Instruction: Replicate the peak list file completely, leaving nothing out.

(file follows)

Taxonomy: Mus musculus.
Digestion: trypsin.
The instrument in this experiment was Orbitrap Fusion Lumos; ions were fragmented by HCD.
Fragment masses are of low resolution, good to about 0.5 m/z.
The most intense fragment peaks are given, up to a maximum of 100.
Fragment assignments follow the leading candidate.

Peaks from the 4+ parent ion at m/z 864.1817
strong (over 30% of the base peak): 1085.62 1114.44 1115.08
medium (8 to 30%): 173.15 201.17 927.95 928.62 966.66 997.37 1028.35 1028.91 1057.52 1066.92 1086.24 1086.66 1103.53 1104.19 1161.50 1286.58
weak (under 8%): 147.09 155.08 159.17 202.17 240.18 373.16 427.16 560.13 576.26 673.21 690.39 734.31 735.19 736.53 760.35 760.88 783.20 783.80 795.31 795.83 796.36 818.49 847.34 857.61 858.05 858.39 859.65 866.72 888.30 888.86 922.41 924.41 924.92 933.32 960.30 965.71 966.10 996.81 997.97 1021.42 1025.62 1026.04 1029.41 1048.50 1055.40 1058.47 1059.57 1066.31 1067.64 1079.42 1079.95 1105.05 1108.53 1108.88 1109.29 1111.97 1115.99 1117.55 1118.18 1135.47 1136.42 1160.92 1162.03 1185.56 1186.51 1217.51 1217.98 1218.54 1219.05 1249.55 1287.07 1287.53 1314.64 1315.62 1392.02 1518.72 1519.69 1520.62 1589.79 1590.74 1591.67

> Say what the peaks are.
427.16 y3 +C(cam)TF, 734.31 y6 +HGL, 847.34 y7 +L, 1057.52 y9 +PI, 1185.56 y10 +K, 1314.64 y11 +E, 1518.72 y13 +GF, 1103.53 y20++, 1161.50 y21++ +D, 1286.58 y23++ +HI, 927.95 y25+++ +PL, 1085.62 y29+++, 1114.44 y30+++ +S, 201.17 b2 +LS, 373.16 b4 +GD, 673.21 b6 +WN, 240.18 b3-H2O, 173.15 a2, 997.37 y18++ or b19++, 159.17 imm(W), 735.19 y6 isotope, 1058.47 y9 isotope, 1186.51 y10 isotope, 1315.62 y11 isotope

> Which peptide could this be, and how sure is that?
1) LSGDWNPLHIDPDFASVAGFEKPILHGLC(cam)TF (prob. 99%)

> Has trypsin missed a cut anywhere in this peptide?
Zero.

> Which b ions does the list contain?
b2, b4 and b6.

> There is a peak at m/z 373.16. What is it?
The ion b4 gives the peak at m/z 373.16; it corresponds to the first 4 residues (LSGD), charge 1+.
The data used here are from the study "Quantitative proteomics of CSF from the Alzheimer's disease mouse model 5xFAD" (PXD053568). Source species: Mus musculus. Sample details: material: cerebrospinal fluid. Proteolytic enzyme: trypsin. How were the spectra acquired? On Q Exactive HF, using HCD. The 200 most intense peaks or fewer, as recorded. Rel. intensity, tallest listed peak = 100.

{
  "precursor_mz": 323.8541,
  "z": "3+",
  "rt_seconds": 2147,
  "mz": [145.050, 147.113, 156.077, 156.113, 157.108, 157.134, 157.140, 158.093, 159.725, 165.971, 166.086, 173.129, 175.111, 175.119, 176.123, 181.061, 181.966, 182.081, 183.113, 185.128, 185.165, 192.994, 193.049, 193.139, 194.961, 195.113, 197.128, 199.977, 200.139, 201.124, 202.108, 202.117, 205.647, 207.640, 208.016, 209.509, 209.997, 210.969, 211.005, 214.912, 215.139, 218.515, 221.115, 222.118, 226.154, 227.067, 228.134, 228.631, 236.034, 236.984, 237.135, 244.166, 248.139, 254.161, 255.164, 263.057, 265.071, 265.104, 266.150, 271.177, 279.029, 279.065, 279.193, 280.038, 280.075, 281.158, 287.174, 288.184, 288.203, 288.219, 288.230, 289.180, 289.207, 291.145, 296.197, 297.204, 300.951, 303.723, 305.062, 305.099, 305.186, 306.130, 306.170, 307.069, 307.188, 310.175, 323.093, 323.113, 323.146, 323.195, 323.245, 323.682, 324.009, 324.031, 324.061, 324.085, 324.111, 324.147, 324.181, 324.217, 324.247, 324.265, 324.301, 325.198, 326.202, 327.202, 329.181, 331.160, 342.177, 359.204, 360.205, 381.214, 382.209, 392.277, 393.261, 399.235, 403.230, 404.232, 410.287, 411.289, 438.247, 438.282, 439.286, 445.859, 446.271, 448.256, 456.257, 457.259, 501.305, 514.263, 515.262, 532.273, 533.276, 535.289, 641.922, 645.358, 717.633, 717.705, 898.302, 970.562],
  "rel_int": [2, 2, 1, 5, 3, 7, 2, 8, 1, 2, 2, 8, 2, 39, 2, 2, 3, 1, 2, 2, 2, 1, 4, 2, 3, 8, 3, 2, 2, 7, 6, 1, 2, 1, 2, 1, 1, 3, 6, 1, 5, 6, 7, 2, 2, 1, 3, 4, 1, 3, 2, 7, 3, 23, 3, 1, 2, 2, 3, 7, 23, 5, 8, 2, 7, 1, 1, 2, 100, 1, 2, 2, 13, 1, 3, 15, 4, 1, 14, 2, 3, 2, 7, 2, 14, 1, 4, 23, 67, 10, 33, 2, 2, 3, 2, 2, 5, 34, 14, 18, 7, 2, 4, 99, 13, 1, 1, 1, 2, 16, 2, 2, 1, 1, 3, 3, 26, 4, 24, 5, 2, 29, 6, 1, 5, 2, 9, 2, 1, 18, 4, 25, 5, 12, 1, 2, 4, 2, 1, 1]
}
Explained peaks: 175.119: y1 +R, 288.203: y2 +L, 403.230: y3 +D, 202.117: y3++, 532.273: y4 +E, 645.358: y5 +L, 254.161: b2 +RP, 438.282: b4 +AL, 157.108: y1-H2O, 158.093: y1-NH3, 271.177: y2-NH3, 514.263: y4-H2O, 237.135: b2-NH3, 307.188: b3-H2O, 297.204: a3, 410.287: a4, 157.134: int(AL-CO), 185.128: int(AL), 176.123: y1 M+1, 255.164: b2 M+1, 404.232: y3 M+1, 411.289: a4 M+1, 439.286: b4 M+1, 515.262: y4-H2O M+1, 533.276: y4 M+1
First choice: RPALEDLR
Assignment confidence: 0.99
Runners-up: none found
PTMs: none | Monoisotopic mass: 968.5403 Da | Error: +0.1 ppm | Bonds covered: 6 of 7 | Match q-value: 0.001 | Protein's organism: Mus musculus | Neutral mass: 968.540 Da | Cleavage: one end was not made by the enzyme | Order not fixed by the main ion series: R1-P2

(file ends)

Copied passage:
Taxonomy: Mus musculus.
Digestion: trypsin.
The instrument in this experiment was Orbitrap Fusion Lumos; ions were fragmented by HCD.
Fragment masses are of low resolution, good to about 0.5 m/z.
The most intense fragment peaks are given, up to a maximum of 100.
Fragment assignments follow the leading candidate.

Peaks from the 4+ parent ion at m/z 864.1817
strong (over 30% of the base peak): 1085.62 1114.44 1115.08
medium (8 to 30%): 173.15 201.17 927.95 928.62 966.66 997.37 1028.35 1028.91 1057.52 1066.92 1086.24 1086.66 1103.53 1104.19 1161.50 1286.58
weak (under 8%): 147.09 155.08 159.17 202.17 240.18 373.16 427.16 560.13 576.26 673.21 690.39 734.31 735.19 736.53 760.35 760.88 783.20 783.80 795.31 795.83 796.36 818.49 847.34 857.61 858.05 858.39 859.65 866.72 888.30 888.86 922.41 924.41 924.92 933.32 960.30 965.71 966.10 996.81 997.97 1021.42 1025.62 1026.04 1029.41 1048.50 1055.40 1058.47 1059.57 1066.31 1067.64 1079.42 1079.95 1105.05 1108.53 1108.88 1109.29 1111.97 1115.99 1117.55 1118.18 1135.47 1136.42 1160.92 1162.03 1185.56 1186.51 1217.51 1217.98 1218.54 1219.05 1249.55 1287.07 1287.53 1314.64 1315.62 1392.02 1518.72 1519.69 1520.62 1589.79 1590.74 1591.67

> Say what the peaks are.
427.16 y3 +C(cam)TF, 734.31 y6 +HGL, 847.34 y7 +L, 1057.52 y9 +PI, 1185.56 y10 +K, 1314.64 y11 +E, 1518.72 y13 +GF, 1103.53 y20++, 1161.50 y21++ +D, 1286.58 y23++ +HI, 927.95 y25+++ +PL, 1085.62 y29+++, 1114.44 y30+++ +S, 201.17 b2 +LS, 373.16 b4 +GD, 673.21 b6 +WN, 240.18 b3-H2O, 173.15 a2, 997.37 y18++ or b19++, 159.17 imm(W), 735.19 y6 isotope, 1058.47 y9 isotope, 1186.51 y10 isotope, 1315.62 y11 isotope

> Which peptide could this be, and how sure is that?
1) LSGDWNPLHIDPDFASVAGFEKPILHGLC(cam)TF (prob. 99%)

> Has trypsin missed a cut anywhere in this peptide?
Zero.

> Which b ions does the list contain?
b2, b4 and b6.

> There is a peak at m/z 373.16. What is it?
The ion b4 gives the peak at m/z 373.16; it corresponds to the first 4 residues (LSGD), charge 1+.
The data used here are from the study "Quantitative proteomics of CSF from the Alzheimer's disease mouse model 5xFAD" (PXD053568). Source species: Mus musculus. Sample details: material: cerebrospinal fluid. Proteolytic enzyme: trypsin. How were the spectra acquired? On Q Exactive HF, using HCD. The 200 most intense peaks or fewer, as recorded. Rel. intensity, tallest listed peak = 100.

{
  "precursor_mz": 323.8541,
  "z": "3+",
  "rt_seconds": 2147,
  "mz": [145.050, 147.113, 156.077, 156.113, 157.108, 157.134, 157.140, 158.093, 159.725, 165.971, 166.086, 173.129, 175.111, 175.119, 176.123, 181.061, 181.966, 182.081, 183.113, 185.128, 185.165, 192.994, 193.049, 193.139, 194.961, 195.113, 197.128, 199.977, 200.139, 201.124, 202.108, 202.117, 205.647, 207.640, 208.016, 209.509, 209.997, 210.969, 211.005, 214.912, 215.139, 218.515, 221.115, 222.118, 226.154, 227.067, 228.134, 228.631, 236.034, 236.984, 237.135, 244.166, 248.139, 254.161, 255.164, 263.057, 265.071, 265.104, 266.150, 271.177, 279.029, 279.065, 279.193, 280.038, 280.075, 281.158, 287.174, 288.184, 288.203, 288.219, 288.230, 289.180, 289.207, 291.145, 296.197, 297.204, 300.951, 303.723, 305.062, 305.099, 305.186, 306.130, 306.170, 307.069, 307.188, 310.175, 323.093, 323.113, 323.146, 323.195, 323.245, 323.682, 324.009, 324.031, 324.061, 324.085, 324.111, 324.147, 324.181, 324.217, 324.247, 324.265, 324.301, 325.198, 326.202, 327.202, 329.181, 331.160, 342.177, 359.204, 360.205, 381.214, 382.209, 392.277, 393.261, 399.235, 403.230, 404.232, 410.287, 411.289, 438.247, 438.282, 439.286, 445.859, 446.271, 448.256, 456.257, 457.259, 501.305, 514.263, 515.262, 532.273, 533.276, 535.289, 641.922, 645.358, 717.633, 717.705, 898.302, 970.562],
  "rel_int": [2, 2, 1, 5, 3, 7, 2, 8, 1, 2, 2, 8, 2, 39, 2, 2, 3, 1, 2, 2, 2, 1, 4, 2, 3, 8, 3, 2, 2, 7, 6, 1, 2, 1, 2, 1, 1, 3, 6, 1, 5, 6, 7, 2, 2, 1, 3, 4, 1, 3, 2, 7, 3, 23, 3, 1, 2, 2, 3, 7, 23, 5, 8, 2, 7, 1, 1, 2, 100, 1, 2, 2, 13, 1, 3, 15, 4, 1, 14, 2, 3, 2, 7, 2, 14, 1, 4, 23, 67, 10, 33, 2, 2, 3, 2, 2, 5, 34, 14, 18, 7, 2, 4, 99, 13, 1, 1, 1, 2, 16, 2, 2, 1, 1, 3, 3, 26, 4, 24, 5, 2, 29, 6, 1, 5, 2, 9, 2, 1, 18, 4, 25, 5, 12, 1, 2, 4, 2, 1, 1]
}
Explained peaks: 175.119: y1 +R, 288.203: y2 +L, 403.230: y3 +D, 202.117: y3++, 532.273: y4 +E, 645.358: y5 +L, 254.161: b2 +RP, 438.282: b4 +AL, 157.108: y1-H2O, 158.093: y1-NH3, 271.177: y2-NH3, 514.263: y4-H2O, 237.135: b2-NH3, 307.188: b3-H2O, 297.204: a3, 410.287: a4, 157.134: int(AL-CO), 185.128: int(AL), 176.123: y1 M+1, 255.164: b2 M+1, 404.232: y3 M+1, 411.289: a4 M+1, 439.286: b4 M+1, 515.262: y4-H2O M+1, 533.276: y4 M+1
First choice: RPALEDLR
Assignment confidence: 0.99
Runners-up: none found
PTMs: none | Monoisotopic mass: 968.5403 Da | Error: +0.1 ppm | Bonds covered: 6 of 7 | Match q-value: 0.001 | Protein's organism: Mus musculus | Neutral mass: 968.540 Da | Cleavage: one end was not made by the enzyme | Order not fixed by the main ion series: R1-P2